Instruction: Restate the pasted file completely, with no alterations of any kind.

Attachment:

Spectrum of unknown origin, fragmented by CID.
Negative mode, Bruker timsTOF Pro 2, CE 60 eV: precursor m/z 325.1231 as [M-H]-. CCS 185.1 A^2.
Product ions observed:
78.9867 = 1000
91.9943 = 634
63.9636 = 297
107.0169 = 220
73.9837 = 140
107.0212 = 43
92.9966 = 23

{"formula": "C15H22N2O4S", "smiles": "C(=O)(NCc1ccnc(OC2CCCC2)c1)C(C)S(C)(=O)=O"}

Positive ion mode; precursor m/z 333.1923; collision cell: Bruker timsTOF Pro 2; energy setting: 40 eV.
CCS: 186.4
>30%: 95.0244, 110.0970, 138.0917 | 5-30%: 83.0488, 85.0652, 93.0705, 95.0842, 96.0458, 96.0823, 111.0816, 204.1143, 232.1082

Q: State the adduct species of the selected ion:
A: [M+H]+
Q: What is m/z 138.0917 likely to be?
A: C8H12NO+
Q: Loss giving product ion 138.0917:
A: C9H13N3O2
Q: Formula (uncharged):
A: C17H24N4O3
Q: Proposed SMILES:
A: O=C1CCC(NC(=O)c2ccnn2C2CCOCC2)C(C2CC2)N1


Spectrum of unknown origin, fragmented by CID.
Negative mode, Bruker timsTOF Pro 2, CE 60 eV: precursor m/z 325.1231 as [M-H]-. CCS 185.1 A^2.
Product ions observed:
78.9867 = 1000
91.9943 = 634
63.9636 = 297
107.0169 = 220
73.9837 = 140
107.0212 = 43
92.9966 = 23

{"formula": "C15H22N2O4S", "smiles": "C(=O)(NCc1ccnc(OC2CCCC2)c1)C(C)S(C)(=O)=O"}

Positive ion mode; precursor m/z 333.1923; collision cell: Bruker timsTOF Pro 2; energy setting: 40 eV.
CCS: 186.4
>30%: 95.0244, 110.0970, 138.0917 | 5-30%: 83.0488, 85.0652, 93.0705, 95.0842, 96.0458, 96.0823, 111.0816, 204.1143, 232.1082

Q: State the adduct species of the selected ion:
A: [M+H]+
Q: What is m/z 138.0917 likely to be?
A: C8H12NO+
Q: Loss giving product ion 138.0917:
A: C9H13N3O2
Q: Formula (uncharged):
A: C17H24N4O3
Q: Proposed SMILES:
A: O=C1CCC(NC(=O)c2ccnn2C2CCOCC2)C(C2CC2)N1